ben·​e·​fice ˈbe-nə-fəs How to pronounce benefice (audio)
: an ecclesiastical office to which the revenue from an endowment is attached
: a feudal estate in lands : fief
benefice transitive verb

Examples of benefice in a Sentence

Recent Examples on the Web The Vicar of Bray was a celebrated side-switching clergyman who managed to retain his benefice during the religious controversies of the mid-16th century by constantly shifting his allegiance. D.j. Taylor, WSJ, 29 Oct. 2021

These examples are programmatically compiled from various online sources to illustrate current usage of the word 'benefice.' Any opinions expressed in the examples do not represent those of Merriam-Webster or its editors. Send us feedback about these examples.

Word History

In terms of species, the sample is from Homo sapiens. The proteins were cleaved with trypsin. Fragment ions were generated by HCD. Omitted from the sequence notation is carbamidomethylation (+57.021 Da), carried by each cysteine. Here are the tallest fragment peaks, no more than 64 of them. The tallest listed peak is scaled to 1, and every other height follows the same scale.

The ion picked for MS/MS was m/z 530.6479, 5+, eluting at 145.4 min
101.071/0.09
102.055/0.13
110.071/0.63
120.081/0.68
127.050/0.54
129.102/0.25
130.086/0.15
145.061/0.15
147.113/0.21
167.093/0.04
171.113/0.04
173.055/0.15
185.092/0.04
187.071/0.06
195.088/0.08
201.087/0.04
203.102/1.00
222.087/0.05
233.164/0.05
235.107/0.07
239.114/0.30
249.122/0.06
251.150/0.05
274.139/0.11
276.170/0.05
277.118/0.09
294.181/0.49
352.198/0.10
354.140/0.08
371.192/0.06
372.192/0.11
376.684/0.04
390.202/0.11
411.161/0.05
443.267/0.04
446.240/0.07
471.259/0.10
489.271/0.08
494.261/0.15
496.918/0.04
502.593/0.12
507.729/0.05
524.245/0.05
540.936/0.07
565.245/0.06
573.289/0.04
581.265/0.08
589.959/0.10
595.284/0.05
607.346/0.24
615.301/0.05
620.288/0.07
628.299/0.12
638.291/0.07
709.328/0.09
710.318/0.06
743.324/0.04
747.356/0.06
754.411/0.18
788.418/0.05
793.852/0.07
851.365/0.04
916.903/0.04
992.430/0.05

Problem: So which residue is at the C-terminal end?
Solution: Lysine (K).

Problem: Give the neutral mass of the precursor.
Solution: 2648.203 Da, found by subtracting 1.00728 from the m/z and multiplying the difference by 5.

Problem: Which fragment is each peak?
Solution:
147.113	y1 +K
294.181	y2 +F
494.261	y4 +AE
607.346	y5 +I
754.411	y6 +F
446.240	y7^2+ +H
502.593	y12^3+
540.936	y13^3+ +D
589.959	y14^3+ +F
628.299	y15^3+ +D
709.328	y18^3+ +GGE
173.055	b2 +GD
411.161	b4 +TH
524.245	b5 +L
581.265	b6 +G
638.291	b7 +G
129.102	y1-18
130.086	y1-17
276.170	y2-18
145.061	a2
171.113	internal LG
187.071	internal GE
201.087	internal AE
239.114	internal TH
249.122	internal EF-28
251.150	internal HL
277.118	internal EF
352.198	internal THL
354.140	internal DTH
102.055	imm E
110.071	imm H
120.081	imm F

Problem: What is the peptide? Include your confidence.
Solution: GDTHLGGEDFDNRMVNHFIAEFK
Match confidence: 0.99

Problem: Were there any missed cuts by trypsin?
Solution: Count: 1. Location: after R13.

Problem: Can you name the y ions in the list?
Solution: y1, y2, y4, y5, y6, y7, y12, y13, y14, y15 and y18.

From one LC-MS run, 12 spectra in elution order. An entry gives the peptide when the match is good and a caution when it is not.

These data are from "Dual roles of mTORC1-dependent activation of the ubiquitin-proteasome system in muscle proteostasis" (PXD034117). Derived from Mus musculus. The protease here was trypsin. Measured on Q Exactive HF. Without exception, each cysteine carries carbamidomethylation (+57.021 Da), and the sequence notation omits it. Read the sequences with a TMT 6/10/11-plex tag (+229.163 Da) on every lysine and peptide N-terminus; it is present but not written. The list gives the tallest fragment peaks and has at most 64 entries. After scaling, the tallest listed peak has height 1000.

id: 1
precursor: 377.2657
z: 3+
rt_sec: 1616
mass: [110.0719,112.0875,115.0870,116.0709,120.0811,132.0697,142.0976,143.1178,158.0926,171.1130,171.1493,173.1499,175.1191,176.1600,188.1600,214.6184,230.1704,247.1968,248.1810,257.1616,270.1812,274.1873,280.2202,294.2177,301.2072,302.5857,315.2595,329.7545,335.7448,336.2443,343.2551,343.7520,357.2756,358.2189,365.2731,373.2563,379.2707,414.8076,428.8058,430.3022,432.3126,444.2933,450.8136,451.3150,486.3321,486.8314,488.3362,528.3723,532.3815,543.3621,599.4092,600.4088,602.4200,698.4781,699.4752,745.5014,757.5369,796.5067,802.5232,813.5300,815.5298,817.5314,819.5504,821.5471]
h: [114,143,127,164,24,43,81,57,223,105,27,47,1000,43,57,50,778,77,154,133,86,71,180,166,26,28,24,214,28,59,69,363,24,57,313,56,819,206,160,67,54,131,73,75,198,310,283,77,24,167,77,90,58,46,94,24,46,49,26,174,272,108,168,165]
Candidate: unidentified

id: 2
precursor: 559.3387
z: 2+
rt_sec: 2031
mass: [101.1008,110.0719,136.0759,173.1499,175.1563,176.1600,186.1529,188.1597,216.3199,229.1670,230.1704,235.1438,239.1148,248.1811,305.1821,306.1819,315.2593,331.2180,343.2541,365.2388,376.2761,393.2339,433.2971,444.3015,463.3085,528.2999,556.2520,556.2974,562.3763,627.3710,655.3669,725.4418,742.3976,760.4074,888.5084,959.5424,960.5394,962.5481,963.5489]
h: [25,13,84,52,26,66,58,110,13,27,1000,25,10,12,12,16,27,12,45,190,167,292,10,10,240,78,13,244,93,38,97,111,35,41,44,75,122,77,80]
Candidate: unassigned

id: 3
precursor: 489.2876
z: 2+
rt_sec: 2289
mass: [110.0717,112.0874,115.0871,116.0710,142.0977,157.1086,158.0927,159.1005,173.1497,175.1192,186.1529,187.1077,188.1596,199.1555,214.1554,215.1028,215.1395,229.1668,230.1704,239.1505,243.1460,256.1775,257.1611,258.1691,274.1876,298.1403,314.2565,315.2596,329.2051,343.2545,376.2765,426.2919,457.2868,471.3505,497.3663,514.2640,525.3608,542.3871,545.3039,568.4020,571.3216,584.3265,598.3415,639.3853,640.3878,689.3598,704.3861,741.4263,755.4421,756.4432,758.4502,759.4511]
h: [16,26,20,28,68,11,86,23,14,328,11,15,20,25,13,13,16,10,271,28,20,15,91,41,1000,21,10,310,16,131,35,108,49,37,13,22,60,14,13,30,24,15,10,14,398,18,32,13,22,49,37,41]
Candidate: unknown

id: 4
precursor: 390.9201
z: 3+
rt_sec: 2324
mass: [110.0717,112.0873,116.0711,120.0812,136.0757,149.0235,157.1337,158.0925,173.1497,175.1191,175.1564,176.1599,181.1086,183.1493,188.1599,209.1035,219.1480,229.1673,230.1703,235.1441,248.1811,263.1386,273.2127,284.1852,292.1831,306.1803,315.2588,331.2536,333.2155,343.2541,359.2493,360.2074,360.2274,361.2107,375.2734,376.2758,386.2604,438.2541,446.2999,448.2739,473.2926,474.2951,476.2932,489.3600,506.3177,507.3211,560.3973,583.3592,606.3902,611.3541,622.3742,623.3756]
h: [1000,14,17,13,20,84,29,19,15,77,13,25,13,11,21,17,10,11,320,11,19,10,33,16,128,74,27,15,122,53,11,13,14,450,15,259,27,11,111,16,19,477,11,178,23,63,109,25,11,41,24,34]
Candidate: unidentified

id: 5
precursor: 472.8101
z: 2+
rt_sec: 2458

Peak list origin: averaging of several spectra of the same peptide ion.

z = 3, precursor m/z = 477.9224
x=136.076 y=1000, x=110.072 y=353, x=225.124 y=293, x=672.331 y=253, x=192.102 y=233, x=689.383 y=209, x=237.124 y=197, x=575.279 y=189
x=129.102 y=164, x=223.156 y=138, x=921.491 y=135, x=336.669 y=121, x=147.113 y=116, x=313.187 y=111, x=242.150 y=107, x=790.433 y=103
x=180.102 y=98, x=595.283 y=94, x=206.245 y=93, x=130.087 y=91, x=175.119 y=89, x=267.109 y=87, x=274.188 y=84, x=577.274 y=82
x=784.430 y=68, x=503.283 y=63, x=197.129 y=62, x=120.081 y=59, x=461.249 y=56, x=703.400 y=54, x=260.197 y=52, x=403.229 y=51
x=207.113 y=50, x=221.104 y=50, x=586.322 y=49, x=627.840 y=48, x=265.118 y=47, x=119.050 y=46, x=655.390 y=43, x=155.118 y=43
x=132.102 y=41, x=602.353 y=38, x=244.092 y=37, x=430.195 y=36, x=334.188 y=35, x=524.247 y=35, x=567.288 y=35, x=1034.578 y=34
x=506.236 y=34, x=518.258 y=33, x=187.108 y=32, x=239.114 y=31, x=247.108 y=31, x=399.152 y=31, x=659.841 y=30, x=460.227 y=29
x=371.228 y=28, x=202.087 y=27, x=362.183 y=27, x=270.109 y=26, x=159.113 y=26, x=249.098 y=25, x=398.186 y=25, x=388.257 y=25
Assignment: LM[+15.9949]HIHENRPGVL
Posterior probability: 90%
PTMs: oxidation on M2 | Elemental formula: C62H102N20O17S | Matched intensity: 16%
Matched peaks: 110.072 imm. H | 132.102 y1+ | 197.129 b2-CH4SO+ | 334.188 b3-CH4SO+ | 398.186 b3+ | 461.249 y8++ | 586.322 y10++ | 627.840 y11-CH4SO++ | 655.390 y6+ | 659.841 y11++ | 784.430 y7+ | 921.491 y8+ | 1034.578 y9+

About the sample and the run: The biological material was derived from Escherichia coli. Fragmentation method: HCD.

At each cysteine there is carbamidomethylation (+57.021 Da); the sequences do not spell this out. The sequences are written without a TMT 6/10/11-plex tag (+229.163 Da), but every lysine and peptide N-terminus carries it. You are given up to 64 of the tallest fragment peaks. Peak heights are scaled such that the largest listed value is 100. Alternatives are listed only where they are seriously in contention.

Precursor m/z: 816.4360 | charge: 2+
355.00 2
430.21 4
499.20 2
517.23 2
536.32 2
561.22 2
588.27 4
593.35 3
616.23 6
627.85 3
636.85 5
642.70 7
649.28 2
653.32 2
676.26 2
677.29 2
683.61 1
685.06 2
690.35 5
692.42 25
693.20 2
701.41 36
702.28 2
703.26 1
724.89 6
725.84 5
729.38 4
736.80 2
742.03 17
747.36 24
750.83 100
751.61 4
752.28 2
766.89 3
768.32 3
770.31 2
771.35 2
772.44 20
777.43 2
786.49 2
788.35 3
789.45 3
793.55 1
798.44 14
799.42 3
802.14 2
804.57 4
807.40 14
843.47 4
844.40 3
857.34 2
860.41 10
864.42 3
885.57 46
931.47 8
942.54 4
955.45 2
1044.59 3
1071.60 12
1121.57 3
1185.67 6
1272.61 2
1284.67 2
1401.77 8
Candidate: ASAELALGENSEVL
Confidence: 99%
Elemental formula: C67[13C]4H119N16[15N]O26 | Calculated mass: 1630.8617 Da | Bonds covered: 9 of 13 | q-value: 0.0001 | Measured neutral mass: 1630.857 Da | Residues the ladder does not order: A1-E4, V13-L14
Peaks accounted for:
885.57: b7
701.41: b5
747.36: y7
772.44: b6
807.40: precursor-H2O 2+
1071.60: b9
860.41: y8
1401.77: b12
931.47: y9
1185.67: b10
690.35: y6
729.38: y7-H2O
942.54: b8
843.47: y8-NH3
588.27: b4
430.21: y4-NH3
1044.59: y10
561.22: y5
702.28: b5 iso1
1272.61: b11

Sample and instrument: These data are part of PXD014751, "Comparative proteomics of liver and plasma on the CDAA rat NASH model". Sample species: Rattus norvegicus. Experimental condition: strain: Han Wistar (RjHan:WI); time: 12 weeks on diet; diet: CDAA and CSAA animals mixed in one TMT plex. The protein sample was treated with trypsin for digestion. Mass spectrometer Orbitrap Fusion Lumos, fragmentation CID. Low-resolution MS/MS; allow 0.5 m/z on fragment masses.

Middle English, from Anglo-French, from Medieval Latin beneficium, from Latin, favor, promotion, from beneficus

First Known Use

14th century, in the meaning defined at sense 1

Time Traveler
The first known use of benefice was in the 14th century

Dictionary Entries Near benefice

Cite this Entry

“Benefice.” Dictionary, Merriam-Webster, Accessed 30 Nov. 2023.

Kids Definition


ben·​e·​fice ˈben-ə-fəs How to pronounce benefice (audio)
: a post held by a member of the clergy that gives the right to use certain property and to receive income from stated sources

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